The Ivy Friendship Essay

“Out of all the pearls I can buy in the world, I need my college best friend’s two dollar necklace.”  – Vaishali

College is not the given it once was.  I am fashioning this divining rod for college as my daughter graduates her freshman year in high school.  And I am struggling.  She has the capacity for remarkable grades ( got that from her mother).  But she has a personality (maybe got that from her mother too).  And so where to draw the line, push for grades so that she can follow me (Roar Lions but I am doing a job that I don’t need Columbia for), or let her be, drive her “friend group” where it needs to go, and allow the aptitudes and fates to determine the course?

I know, the reflex answer is somewhere in the middle.  And that was my mandate this year.  Every grade above a 90 (only because she can) and then pretty much “yes” when you ask to do stuff.

My definition of Ivy has always been that it is a mindset first, a lifestyle second, and a fashion third.  One uses one’s own history as data points for raising children, right?  So I dig through mine.  I went to undergrad out in Iowa.  My best friend there was Dan Addington.  He is now a renowned artist with his own gallery.


Dan Addington, who has had his own gallery through recessions, Covid, etc. for 23 years. Click on the photo and you will see how a writer and an artist forged a friendship – I can’t draw but damn this boy can write.


What do I want for Gramercy (My daughter if you are new here)?  I was on academic probation more often than not in college, I suspect that Dan Addington probably intervened on my behalf (I never asked, he would be gracious anyway).  But we had the life event of a storied and beloved friendship – we toured the country playing music together and woke up in the same bed with a row of very scary dolls staring at us, he covered for me but I couldn’t cover for him when he slid down a palm tree and totaled his hands (I can’t play bass, turns out he can wearing baseball mitts), and we were each other’s Best Man (his speech was probably better, but mine was in a church so I had one hand tied, if you know what I mean).  We went on.  Years passed without speaking, only because I suck out loud at anything that is not immediately in front of my face.  But when crisis hit, we called.  And we knew, we know, that the other would always answer.  Two years ago I am at a restaurant telling a story, and no one believes the story (you wouldn’t either).  I said I could text Dan right there and then with two words, and he would text me back after not hearing from me for a year, with the story exactly as I told it.  And he proved me right.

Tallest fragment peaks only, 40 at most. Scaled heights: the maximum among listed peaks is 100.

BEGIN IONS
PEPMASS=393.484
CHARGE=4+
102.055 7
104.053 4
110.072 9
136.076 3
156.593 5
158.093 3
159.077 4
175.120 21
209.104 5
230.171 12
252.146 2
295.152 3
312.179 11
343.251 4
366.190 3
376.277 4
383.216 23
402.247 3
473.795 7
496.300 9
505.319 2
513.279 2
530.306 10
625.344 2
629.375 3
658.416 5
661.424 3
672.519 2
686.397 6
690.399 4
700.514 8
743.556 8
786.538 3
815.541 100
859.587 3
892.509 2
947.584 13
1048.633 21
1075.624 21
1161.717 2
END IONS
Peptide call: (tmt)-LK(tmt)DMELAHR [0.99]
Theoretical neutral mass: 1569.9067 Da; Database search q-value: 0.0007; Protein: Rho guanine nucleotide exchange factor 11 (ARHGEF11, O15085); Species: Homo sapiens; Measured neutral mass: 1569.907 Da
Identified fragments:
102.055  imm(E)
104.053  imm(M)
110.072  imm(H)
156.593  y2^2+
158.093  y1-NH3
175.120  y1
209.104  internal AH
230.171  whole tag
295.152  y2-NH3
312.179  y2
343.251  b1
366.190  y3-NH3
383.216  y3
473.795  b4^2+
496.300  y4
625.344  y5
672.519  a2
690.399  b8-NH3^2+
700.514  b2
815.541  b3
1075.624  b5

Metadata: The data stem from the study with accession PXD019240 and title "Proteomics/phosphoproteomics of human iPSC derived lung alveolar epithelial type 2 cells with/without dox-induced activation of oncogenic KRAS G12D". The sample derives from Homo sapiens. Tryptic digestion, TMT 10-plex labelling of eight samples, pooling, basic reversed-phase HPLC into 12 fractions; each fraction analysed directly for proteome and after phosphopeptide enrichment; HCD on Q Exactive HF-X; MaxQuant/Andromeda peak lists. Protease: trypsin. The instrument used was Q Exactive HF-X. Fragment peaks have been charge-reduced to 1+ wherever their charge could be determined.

Is that more important that me learning the definition of statistical significance?  Now, a few beats later, I am inclined to think so.   I was more proud of that text from Dan in front of my family than I was at Columbia.  For sure.



Which is not to say that I didn’t need an education to forge that friendship.  And it is not to say that I did not need to learn how to think in order to maintain it, even as poorly as I have.  I think that college friendships are as forged in steel as they are because they are prequalified.  In my case, I arrived on campus not knowing anyone but knowing how to win a small crowd with a guitar, and I met someone there who knew how to do it better and pushed me.  But I wouldn’t have gotten better if I didn’t get good.

I think college friendships too are forged by the opportunity.  Nothing is a better adhesive than a common adversary even if that adversary is performing in the moment so that you have an opportunity in the future.   Professors,  all-nighters, distractions (we were on a dry campus but we pulled more late nights than you did).   All opponents to the maximum achievement, but we embraced them rather than the maximum achievement.

The lessons there.  I never needed forgiveness before.  I was the victim growing up, and I got to college without the money to get back home, and I got to college because somebody wrote somebody about what was going on back home.  Everyone looked the other way, until I was on the same field with everyone getting a fresh start, like me.  Dan is/was a curator of the stylish, and he bought a floor-to-ceiling poster of Humphrey Bogart.  Here:

Not Ivy but who cares? That man wore clothes as well as Astaire. Astaire wore better clothes, but Bogart wasn’t a dancer. It’s a draw.


We were out in the middle of the middle in Iowa, and without rudely dating myself there weren’t no Amazon Prime, so this poster was an heirloom.  And I tore it playing nerf football.  Dan forgave me.  We were double dating (in Dan’s Nova) when (right the F-word out of Footloose) some redneck took exception to my singing Purple Rain out the window and kicked Dan through the driver’s window.  Dan forgave me.  Actually, I don’t think he ever mentioned it.

What is more important?  That, or the time I spent at desks in a library that were already dated before I sat at them?  I would say… that.



Of course, things have changed.  God I hope so.  But have the important things changed?  I think our argument here is that they haven’t.  Friendship is friendship regardless, the most valuable coin, the one thing you got.  Most of us here have gone to college, so says Google Analytics and the quality of the comments.   So you know too, why these friendships are the crown jewels.  Because they were born in an age where you were finally equal parts accountable and free.



The Ivy principles matter here.  The value of thought.  Work ethic.  The idea that we can adorn ourselves in a manner that represents… the idea.    Would my friendship with Dan have become marrow if it weren’t for the leap we were both taking as we held hands on the way down?  Would it have been stem cells if we didn’t push each other to think?  Would it have been core if we didn’t compete at the same time cheerlead?  And could it have happened if we didn’t get ourselves independently in the game in the first place.


There is this bizarre fulcrum, bizarre because it has to exist at all, between what is important immediately and what is important ultimately.   It might be the Ivy in me, but I put my college friendships on that point.  The immediacy of academic probation juxtaposed with the endgame of a career I didn’t need a degree for.  The immediacy of raised eyebrows in English Lit when I said I wanted to be a writer with the endgame of… I am the only one making a living at it.  Where do you score points?

I think you score them in that, right now, if I texted Dan, he’d answer me first, ’cause I’m important.  What is more important than being important?